Saturday, 22 October 2011

Food memories from the 1980s (Τροφικές αναμνήσεις από την δεκαετία του 1980)

In a few hours from now, the Rugby World Cup 2011 is going to be won by New Zealand. I was never a follower of the game (and this should come as no surprise: Kiwis who like vegetarian food are generally not rugby fans), but I feel that I can make an exception this time, like I did with the EURO 2004 for Greece. I still remember the words in Maori for the standard version of the Haka - it's a bit like Πάτερ ημών: once learnt, never forgotten. But I also notice that the Haka has changed in form, the beer has a different name, Buzz-o-Bumble has stopped humming and nobody sings the Chesdale cheese song any more. TG for Buzzy Bee; some things are timeless.

In my blog, when I talk about my mother's cooking, I always make a point of saying she cooked only Greek (and predominantly Cretan) dishes. She cooked mainly from the Greek taste spectrum using whatever supplies she found in New Zealand, and in those days, there was a lot of fresh unprocessed produce available (there still is these days, but a lot more is processed before the consumers buys it). But Kiwi food also came into our home. It was impossible for it not to; after all, we lived in New Zealand, shopped from the local stores, and made great use of the New World supermarket.

Contact with the locals
Generally speaking, my parents lacked contact with New Zealanders on an informal non-work-related basis. Kiwis were their former employers, their fish-and-chip-shop customers, the people they dealt with at public institutes, as well as their neighbours. But they were not the people my parents socialised with in their spare time. They rarely entered their houses. The truth is that they had very little idea what non-Greek New Zealand citizens ate in their homes. Even in my own case, I rarely socialised with other New Zealanders in a way that involved home-cooked meals. Up until the time I left the country, I had been living at home, and had just finished my unversity studies. The 1980s fashion in meals among my age group - the period when I would have started to socialise without my family - was to eat out:
"Prior to my departure for Europe, New Zealand had not been a mecca for gourmets. My experience of the return home [in 1980], in that regard at least, confounded me. In the space of a few short years, New Zealand had ceased to be the virtually restaurant-less food wilderness of my recollection, and we had become instead a nation of diners-out" (Tony Simpson, A Distant Feast: The Origins of New Zealand's Cuisine*, 1999, Godwit).
I recall a couple of chicken-in-the-bag meals cooked by an acquaintance and a friend's mother, but that's about it. My non-Greek dining experiences in New Zealand usually consisted of a meal out at a Chinese restaurant.

hania st wellington new zealand
What did Kiwis know about Greek food back then? In the 1960s-1970s, there were still many first-generation Greeks raising second-generation Greeks. The Greeks were known as a well-established minority: they clustered around their church, they kept themselves to themselves, mainly in family groups, and they were involved in the food trade - but not necessarily selling Greek food! They were selling sandwiches, Kiwi pies, cakes and biscuits in milk bars and cafes, while a good number owned fish and chip shops. By the 1980s, Greek migration to New Zealand had come to a halt and the Greeks of New Zealand had become upwardly mobile, moving out of traditional Greek suburbs into newer districts, but still generally clustering together. In Wellington, there were never more than two or three Greek restaurants operating at any one time. The other way that Greek food became known to the non-Greeks was through the Greek community's Greek festival, held annually near the Greek Orthodox church in Wellington. A cookbook was produced by some members, sold mainly among the community; the recipes all have a very Greek base to them, but they could be made with ingredients commonly available in New Zealand. Greek-New Zealand relations were also very good: Hania became sister city to Wellington and Battle of Crete commemorations were held there every year.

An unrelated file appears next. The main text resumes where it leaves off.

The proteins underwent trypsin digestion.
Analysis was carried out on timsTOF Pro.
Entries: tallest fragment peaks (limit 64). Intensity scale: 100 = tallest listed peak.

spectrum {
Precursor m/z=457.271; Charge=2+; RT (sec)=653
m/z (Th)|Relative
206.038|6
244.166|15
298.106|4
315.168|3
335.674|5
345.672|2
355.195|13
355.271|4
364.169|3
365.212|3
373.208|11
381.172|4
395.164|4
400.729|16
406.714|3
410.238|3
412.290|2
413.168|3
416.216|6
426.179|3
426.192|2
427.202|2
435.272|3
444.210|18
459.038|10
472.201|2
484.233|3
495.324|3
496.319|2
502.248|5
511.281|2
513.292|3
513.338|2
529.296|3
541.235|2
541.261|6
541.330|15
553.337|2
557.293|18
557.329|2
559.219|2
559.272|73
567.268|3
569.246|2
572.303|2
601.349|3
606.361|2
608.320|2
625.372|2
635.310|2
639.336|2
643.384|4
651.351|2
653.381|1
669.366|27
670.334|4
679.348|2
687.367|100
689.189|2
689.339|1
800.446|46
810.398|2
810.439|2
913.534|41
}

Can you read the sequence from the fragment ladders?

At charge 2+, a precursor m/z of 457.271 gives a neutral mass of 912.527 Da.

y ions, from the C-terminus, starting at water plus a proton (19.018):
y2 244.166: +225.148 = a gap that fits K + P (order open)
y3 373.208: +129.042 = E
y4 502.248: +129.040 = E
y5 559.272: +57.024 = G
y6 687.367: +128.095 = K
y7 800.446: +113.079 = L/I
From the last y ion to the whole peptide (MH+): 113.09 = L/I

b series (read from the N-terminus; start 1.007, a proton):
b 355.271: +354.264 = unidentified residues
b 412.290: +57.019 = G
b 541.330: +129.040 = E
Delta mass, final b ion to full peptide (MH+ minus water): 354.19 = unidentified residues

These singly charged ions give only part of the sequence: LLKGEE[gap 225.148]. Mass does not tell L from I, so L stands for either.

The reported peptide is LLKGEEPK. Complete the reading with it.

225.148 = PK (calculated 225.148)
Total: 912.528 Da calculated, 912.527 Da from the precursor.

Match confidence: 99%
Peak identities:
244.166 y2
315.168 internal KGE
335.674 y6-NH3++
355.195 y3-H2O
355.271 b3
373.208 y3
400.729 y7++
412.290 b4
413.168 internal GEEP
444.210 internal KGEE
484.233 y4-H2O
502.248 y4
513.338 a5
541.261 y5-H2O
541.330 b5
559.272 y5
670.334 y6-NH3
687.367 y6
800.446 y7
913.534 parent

The main difference between the Greek and Kiwi food we ate at home was that the former was cooked from scratch, while the latter came in the form of prepared ready-to-eat food. Greek food covered the whole gamma of meals while Kiwi food mainly consisted of sweets and beverages. Some things were bought as pantry staples (eg New Zealand honey), while others substituted for the 'real' thing (Chesdale cheddar cheese, since there was no graviera, and Bell Tea, since there was no malotira, neither of which I had any idea about before I came to Greece). Then there was convenience food (my parents really liked Maggi chicken-noodle and tomato soup packets) and we all indulged in tea biscuits (Griffins Super Wine and gingernuts biscuits); there was always something very Kiwi in our kitchen.